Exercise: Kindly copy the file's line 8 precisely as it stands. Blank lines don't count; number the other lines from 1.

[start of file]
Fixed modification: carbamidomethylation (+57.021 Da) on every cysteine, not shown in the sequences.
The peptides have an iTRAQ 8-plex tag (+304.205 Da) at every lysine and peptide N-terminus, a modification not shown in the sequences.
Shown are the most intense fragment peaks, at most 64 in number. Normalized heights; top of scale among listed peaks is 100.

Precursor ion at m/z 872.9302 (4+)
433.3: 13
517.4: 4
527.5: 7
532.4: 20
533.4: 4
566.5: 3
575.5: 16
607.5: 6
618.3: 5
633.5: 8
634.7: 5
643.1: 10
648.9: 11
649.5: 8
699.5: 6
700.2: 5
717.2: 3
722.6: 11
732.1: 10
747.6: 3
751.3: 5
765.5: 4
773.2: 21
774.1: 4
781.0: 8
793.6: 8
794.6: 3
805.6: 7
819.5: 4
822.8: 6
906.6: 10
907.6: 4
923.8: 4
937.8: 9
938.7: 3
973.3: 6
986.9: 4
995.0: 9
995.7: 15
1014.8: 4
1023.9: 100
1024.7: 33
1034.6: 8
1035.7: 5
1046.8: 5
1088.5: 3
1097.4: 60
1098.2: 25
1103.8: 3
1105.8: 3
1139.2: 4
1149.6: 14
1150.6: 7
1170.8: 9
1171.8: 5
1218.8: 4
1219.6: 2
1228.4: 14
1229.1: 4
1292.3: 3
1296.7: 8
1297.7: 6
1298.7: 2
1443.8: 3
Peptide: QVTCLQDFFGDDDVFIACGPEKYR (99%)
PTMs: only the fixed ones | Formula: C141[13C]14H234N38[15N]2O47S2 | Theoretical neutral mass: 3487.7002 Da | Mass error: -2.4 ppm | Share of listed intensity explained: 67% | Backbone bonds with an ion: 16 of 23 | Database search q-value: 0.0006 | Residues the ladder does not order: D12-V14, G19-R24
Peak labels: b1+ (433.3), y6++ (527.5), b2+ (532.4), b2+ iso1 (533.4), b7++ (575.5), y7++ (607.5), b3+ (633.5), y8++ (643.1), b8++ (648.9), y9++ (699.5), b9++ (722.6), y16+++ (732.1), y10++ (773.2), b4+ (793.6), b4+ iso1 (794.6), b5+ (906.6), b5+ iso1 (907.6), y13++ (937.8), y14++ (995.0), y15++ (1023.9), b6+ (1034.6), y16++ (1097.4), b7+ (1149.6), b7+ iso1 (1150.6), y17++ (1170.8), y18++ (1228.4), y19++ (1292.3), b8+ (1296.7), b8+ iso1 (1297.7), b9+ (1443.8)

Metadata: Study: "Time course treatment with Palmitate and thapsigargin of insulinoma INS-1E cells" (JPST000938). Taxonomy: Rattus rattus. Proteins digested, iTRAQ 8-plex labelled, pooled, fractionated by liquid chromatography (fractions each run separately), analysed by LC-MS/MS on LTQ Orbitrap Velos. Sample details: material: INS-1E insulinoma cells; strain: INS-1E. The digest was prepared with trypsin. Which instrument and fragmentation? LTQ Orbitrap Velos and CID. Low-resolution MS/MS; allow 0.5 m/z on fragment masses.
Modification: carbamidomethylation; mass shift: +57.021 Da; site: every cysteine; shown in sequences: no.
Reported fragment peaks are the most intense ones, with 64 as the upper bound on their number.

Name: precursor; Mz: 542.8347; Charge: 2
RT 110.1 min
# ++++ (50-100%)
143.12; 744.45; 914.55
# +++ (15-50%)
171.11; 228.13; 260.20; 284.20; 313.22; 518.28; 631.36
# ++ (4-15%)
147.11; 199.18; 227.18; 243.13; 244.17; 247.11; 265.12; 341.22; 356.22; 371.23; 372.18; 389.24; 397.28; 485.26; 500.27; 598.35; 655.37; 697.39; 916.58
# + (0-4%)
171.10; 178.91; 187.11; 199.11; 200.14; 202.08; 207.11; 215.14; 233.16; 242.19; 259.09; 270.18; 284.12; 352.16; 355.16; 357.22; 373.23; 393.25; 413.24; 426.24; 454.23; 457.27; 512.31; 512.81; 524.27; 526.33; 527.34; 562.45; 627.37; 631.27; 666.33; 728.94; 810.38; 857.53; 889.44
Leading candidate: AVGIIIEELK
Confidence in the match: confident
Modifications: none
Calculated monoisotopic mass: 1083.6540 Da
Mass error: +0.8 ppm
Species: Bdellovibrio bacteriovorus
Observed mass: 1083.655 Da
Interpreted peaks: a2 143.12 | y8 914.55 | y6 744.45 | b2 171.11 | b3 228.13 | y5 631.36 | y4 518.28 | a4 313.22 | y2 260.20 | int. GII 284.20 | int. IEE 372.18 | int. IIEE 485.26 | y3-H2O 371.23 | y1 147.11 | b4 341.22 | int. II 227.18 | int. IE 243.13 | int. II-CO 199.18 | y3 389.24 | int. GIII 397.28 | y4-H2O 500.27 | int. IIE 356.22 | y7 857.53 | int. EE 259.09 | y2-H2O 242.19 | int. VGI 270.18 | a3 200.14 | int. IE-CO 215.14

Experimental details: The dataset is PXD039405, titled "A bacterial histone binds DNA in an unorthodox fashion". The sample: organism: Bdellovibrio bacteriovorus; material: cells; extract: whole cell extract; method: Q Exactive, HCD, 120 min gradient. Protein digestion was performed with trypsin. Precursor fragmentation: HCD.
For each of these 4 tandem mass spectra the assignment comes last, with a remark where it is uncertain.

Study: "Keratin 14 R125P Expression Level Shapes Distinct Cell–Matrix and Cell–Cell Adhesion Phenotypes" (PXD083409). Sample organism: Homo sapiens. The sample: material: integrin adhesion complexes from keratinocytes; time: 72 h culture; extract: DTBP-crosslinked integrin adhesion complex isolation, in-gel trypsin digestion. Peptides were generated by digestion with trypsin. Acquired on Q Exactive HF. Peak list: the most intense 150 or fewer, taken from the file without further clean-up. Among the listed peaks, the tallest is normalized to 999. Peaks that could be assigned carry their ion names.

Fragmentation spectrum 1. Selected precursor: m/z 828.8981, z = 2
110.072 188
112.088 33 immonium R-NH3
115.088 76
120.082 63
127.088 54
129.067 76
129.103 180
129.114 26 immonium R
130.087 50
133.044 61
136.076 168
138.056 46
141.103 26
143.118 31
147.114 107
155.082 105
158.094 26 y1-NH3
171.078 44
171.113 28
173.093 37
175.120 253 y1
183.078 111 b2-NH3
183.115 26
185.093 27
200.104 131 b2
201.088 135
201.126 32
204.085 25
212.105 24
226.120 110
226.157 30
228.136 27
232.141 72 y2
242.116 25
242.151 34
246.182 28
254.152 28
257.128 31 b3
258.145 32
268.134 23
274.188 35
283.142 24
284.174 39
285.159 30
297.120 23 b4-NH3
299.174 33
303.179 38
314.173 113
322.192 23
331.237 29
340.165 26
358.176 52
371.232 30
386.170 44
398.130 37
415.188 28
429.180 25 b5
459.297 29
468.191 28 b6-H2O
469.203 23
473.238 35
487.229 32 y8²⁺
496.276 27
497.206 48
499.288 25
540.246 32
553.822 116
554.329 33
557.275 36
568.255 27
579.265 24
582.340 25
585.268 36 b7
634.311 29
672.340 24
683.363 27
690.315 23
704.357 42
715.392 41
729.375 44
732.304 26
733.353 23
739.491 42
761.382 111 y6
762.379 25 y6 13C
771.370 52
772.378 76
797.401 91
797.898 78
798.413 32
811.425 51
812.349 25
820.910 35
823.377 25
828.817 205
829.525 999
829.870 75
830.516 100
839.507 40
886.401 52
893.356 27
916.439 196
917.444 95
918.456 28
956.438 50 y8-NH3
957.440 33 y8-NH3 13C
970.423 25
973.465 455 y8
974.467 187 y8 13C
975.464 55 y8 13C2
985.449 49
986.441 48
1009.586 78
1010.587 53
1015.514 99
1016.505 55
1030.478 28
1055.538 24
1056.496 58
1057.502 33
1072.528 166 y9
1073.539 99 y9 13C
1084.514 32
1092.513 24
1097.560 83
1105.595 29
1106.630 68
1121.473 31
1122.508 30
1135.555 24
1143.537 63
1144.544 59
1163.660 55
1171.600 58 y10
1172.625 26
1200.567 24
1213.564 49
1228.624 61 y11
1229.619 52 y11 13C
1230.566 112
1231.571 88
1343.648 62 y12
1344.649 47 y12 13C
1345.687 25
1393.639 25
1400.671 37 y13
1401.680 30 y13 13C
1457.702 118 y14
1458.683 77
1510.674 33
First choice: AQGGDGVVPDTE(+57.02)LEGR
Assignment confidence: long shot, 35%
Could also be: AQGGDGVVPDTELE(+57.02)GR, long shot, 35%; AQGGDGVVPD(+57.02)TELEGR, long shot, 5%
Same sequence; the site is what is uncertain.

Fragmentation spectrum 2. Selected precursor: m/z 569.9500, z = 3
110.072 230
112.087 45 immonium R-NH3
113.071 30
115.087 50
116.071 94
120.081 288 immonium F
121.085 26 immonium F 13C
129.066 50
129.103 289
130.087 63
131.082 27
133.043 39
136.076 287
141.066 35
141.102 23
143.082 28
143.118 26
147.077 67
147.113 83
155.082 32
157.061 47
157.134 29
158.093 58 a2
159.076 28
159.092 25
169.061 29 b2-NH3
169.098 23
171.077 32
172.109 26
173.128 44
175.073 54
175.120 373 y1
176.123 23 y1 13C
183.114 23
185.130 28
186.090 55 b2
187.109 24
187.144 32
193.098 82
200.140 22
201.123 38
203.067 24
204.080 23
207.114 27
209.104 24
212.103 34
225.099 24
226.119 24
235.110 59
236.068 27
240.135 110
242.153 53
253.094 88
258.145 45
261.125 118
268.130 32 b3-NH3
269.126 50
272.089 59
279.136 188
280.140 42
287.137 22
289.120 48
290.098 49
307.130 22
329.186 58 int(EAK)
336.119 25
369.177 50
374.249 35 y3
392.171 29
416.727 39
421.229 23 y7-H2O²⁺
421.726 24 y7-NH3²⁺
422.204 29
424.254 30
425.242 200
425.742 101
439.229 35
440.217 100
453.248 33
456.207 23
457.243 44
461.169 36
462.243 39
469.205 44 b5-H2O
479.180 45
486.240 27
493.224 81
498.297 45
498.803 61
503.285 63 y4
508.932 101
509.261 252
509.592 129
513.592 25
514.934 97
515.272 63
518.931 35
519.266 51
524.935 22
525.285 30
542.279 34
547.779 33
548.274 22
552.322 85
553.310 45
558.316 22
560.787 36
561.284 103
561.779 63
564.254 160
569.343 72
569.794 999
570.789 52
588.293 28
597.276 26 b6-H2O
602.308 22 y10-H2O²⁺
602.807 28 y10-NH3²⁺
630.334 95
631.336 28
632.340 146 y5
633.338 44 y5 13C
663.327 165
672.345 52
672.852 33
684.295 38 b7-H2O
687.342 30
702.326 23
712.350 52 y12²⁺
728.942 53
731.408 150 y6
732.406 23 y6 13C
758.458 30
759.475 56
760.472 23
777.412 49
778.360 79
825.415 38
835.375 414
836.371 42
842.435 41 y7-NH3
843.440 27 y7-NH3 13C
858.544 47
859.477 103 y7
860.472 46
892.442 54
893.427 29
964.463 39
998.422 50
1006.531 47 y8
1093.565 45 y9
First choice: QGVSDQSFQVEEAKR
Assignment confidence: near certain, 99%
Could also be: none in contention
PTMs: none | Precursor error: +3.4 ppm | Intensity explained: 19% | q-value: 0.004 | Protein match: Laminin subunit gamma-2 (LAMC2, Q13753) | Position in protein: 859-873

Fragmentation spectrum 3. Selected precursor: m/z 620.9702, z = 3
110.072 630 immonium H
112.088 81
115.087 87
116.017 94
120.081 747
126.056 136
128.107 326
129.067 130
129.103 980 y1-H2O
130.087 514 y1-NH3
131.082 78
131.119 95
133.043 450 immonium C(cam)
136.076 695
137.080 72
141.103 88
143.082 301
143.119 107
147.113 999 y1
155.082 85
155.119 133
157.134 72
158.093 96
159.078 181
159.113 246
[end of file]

532.4: 20